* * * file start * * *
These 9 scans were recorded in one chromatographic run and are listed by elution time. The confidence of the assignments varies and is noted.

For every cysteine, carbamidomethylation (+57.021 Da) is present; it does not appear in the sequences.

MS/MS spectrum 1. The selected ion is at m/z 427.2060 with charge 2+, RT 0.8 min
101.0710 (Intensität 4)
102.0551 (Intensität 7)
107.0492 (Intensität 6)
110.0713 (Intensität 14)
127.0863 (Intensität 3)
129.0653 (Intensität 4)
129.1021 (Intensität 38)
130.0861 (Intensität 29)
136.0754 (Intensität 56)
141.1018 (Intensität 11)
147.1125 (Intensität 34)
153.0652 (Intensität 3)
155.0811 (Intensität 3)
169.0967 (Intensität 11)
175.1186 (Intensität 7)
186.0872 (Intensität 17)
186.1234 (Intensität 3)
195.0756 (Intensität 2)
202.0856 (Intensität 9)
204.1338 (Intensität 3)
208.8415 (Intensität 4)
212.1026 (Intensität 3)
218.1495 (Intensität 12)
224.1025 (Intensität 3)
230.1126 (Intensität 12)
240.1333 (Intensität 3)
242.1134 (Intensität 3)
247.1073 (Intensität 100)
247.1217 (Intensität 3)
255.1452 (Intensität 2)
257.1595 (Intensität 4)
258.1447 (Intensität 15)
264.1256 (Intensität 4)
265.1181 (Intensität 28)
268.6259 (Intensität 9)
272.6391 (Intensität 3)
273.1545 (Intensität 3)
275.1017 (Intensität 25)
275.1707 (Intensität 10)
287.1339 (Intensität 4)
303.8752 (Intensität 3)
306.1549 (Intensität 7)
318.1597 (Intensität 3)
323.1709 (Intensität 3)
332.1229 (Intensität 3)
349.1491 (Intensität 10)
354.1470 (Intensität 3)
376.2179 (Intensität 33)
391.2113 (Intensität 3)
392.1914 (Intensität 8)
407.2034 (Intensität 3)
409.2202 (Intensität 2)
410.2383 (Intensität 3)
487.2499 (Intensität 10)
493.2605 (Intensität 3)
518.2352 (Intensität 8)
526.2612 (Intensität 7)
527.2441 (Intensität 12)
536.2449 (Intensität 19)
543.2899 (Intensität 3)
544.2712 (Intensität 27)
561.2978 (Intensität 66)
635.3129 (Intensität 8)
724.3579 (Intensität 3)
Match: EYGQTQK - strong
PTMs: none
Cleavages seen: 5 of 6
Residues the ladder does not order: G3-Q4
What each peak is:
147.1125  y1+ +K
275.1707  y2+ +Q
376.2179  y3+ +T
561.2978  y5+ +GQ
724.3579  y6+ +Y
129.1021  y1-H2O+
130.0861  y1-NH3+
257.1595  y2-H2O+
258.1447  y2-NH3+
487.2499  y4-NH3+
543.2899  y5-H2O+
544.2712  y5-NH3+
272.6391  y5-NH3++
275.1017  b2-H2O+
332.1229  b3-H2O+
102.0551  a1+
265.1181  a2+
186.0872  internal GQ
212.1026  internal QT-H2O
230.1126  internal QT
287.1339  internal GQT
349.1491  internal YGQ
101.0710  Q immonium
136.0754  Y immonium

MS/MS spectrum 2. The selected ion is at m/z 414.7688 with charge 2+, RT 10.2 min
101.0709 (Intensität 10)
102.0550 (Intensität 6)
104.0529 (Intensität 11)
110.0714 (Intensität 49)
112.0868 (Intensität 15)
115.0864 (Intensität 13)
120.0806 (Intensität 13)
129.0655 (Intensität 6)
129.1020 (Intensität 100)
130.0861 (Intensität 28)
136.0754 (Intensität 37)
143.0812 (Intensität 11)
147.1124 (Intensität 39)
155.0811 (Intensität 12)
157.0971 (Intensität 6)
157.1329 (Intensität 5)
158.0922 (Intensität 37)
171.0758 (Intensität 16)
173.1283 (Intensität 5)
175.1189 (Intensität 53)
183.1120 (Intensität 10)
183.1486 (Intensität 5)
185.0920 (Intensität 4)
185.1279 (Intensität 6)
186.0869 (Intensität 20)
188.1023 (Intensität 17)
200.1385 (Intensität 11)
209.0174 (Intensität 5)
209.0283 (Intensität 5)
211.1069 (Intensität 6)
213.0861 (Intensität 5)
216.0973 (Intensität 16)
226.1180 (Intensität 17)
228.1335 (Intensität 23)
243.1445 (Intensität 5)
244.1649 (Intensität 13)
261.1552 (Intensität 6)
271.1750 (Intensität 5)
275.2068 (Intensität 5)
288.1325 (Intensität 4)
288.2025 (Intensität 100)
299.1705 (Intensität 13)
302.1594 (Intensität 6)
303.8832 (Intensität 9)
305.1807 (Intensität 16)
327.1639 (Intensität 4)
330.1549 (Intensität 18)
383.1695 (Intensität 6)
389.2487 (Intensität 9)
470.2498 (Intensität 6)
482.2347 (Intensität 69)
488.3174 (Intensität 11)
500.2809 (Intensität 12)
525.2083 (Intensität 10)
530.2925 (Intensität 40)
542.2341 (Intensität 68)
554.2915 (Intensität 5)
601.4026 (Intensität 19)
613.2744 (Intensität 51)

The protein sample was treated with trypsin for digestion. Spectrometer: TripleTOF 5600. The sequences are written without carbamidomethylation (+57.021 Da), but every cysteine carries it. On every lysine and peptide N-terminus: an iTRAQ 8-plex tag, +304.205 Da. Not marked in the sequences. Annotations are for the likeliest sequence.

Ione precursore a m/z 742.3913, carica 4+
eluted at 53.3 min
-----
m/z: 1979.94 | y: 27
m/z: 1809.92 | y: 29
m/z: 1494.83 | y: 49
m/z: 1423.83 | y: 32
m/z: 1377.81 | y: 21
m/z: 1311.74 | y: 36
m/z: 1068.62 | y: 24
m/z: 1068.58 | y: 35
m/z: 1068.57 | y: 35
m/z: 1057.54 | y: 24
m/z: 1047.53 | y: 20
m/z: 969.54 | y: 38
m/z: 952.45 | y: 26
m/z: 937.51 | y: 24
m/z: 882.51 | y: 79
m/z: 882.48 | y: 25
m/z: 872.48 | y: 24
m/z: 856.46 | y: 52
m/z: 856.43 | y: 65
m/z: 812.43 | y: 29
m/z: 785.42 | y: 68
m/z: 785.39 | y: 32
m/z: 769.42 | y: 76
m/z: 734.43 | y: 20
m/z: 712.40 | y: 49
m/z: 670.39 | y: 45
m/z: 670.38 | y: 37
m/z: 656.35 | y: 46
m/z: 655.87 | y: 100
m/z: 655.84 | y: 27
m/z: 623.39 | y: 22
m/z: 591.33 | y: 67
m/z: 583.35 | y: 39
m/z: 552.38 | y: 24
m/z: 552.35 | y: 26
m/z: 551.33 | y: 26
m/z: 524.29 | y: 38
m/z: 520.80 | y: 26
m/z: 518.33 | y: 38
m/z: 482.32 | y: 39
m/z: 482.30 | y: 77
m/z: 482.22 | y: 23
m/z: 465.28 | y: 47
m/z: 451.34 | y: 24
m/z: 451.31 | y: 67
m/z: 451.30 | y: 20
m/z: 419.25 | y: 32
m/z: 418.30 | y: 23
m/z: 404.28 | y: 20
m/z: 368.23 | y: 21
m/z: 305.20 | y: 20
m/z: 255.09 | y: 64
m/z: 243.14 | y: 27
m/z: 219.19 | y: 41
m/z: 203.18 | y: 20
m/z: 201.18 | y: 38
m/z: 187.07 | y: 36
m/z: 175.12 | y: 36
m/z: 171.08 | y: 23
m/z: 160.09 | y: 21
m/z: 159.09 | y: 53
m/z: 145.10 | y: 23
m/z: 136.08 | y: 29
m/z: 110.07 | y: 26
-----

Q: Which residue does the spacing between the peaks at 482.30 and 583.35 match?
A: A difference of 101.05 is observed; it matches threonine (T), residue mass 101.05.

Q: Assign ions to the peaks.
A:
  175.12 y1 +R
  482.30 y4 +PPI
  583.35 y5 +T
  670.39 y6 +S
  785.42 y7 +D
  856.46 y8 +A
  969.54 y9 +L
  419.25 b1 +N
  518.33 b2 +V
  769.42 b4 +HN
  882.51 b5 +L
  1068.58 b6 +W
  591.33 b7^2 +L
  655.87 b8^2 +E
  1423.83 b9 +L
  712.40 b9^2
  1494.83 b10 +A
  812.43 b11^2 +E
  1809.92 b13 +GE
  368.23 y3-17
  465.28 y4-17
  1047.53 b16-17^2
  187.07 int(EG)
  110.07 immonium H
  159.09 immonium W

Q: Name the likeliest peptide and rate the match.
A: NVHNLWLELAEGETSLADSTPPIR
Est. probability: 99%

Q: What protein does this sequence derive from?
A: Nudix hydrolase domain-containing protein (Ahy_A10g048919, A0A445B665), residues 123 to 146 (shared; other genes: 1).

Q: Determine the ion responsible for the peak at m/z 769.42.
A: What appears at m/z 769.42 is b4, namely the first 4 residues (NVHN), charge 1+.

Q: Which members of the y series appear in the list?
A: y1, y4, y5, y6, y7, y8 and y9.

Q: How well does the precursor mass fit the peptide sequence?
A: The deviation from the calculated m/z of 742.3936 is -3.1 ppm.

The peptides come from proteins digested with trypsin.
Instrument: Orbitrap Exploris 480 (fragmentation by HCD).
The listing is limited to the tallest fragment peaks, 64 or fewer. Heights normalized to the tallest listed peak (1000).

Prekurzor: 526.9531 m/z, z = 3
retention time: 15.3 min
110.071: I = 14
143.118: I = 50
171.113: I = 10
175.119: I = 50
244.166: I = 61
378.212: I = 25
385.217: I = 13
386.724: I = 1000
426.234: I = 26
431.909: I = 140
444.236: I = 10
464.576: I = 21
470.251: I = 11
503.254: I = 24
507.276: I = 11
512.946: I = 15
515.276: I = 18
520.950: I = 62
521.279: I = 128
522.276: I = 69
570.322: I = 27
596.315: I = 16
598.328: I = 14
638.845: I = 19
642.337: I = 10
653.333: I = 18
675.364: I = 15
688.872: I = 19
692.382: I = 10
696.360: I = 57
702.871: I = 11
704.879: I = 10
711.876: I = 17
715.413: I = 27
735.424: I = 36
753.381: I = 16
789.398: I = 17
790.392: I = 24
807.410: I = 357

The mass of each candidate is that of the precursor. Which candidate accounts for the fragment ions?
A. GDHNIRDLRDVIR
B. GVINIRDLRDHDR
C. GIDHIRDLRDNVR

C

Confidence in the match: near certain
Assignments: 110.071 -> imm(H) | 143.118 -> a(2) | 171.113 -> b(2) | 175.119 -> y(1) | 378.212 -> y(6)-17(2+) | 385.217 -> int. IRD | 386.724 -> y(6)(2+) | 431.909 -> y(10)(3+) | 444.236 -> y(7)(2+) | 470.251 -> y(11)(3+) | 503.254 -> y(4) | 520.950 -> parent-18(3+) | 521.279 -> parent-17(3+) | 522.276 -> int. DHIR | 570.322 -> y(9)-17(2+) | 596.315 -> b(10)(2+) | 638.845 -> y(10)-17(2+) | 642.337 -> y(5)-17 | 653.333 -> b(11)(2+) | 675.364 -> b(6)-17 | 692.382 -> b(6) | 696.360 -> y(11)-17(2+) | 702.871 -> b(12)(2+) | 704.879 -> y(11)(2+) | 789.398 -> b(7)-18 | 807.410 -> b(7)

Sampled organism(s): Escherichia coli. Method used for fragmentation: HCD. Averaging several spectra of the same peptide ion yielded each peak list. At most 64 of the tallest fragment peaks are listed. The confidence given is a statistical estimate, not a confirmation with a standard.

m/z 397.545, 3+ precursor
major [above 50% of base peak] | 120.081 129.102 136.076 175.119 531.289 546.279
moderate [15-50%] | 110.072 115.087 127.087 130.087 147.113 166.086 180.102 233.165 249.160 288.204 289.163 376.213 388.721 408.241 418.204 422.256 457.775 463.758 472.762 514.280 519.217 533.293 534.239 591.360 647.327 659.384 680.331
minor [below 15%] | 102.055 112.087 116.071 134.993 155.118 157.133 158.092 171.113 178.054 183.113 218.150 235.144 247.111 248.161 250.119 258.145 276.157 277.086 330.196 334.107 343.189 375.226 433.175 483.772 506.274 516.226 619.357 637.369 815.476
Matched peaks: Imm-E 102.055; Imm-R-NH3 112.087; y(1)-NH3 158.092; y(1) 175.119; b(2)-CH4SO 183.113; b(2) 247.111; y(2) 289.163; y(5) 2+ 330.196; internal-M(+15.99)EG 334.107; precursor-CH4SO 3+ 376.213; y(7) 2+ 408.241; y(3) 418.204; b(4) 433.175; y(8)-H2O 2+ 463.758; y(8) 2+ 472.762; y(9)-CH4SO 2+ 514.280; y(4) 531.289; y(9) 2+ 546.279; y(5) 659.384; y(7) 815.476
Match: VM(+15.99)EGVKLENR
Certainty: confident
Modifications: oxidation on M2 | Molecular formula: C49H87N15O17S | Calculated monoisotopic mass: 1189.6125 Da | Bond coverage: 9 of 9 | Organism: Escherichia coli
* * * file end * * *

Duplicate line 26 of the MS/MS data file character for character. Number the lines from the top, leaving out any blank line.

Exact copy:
218.1495 (Intensität 12)